Build Smart NY aims to reduce emissions, save millions

The air around campus will soon be much cleaner thanks to a new partnership between the New York Power Authority and the State University of New York.

Governor Andrew Cuomo announced last month that SUNY Buffalo State is one of 10 campuses participating in the program dubbed “Build Smart NY.” The program is expected to save SUNY $3.5 million annually, eliminate 21,000 tons of greenhouse gas emissions, and save enough energy to power some 3,600 typical homes.

Cuomo’s “Build Smart NY” initiative seeks to reduce energy use at state-owned facilities by 20 percent by the year 2020. The energy efficiency installations include new lighting, heating and ventilation upgrades, new electric motors and replacement of outdated boilers and chillers.

SUNY Chancellor Nancy L. Zimpher said that SUNY is looking forward to supporting the governor’s initiative through implementing these improvements on campuses.

“SUNY is deeply committed to rehabilitating, renovating, and building its facilities in the most cost-effective and energy-efficient manner, and every new building constructed on a SUNY campus in the last decade has been designed to LEED [Leadership in Energy and Environment Design] silver standard or higher,” Zimpher said during last month’s announcement. “As a result of our partnership with the New York Power Authority, energy savings projects have been initiated at campuses across New York, achieving significant improvement in energy efficiency.”

Dan Herr of Buffalo State’s Facilities Planning Department said that many of these changes are long overdue.

“A major portion of the buildings on campus were constructed in the 1960s and are now exceeding 50 years old,” Herr said. “By investing money to improve the buildings and systems and upgrading their energy efficiency, all of the various departments on campus will benefit from a better environment with improved and more efficient lighting, better heating, cooling and more controllability of spaces.”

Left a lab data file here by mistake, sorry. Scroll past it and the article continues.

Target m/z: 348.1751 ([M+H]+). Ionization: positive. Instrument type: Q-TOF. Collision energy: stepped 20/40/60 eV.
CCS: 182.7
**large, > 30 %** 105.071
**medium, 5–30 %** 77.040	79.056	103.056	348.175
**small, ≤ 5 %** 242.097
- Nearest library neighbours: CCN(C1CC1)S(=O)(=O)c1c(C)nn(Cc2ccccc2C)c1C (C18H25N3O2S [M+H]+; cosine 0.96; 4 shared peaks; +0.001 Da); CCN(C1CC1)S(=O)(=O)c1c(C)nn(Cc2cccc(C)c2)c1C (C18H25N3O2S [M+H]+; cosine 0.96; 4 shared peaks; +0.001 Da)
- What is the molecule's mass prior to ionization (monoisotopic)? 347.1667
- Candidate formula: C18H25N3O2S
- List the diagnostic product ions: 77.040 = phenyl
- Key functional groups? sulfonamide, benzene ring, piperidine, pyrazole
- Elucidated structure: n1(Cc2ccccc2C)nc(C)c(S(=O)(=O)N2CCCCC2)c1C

The project is expected to cost $80 million across the ten campuses involved and there is worry among students that they may have to foot some of the bill.

“This money has to come from somewhere,” Joshua Teufel said, a senior computer information systems major. “I’m concerned that students will be taking on a good portion of this expense over time.”

Herr does not anticipate students will see a rise in tuition or fees as a direct result of these upgrades and expects that the project costs will likely be offset by the reduction in the total cost of energy used.

“Some items, such as lighting replacements should have a payback of less than a year, whereas others such as chiller or pump replacements may take 5-10 years,” Herr said. “The College will work with both the NYPA and the New York State Energy Research and Development Authority to obtain all appropriate funding, financing programs, and incentive opportunities available to assist with offsetting the cost of the program.”

SUNY’s 2010-2011 energy study revealed that Buffalo State is in the lower third of energy use intensity. According to Herr, Buffalo State uses about $4 million worth of energy each year and those costs come out of the college’s annual operating budget.

Herr said Buffalo State has already shown improvements since SUNY’s original study. All SUNY campuses are required to meet Cuomo’s energy use reduction requirement by April 1, 2020.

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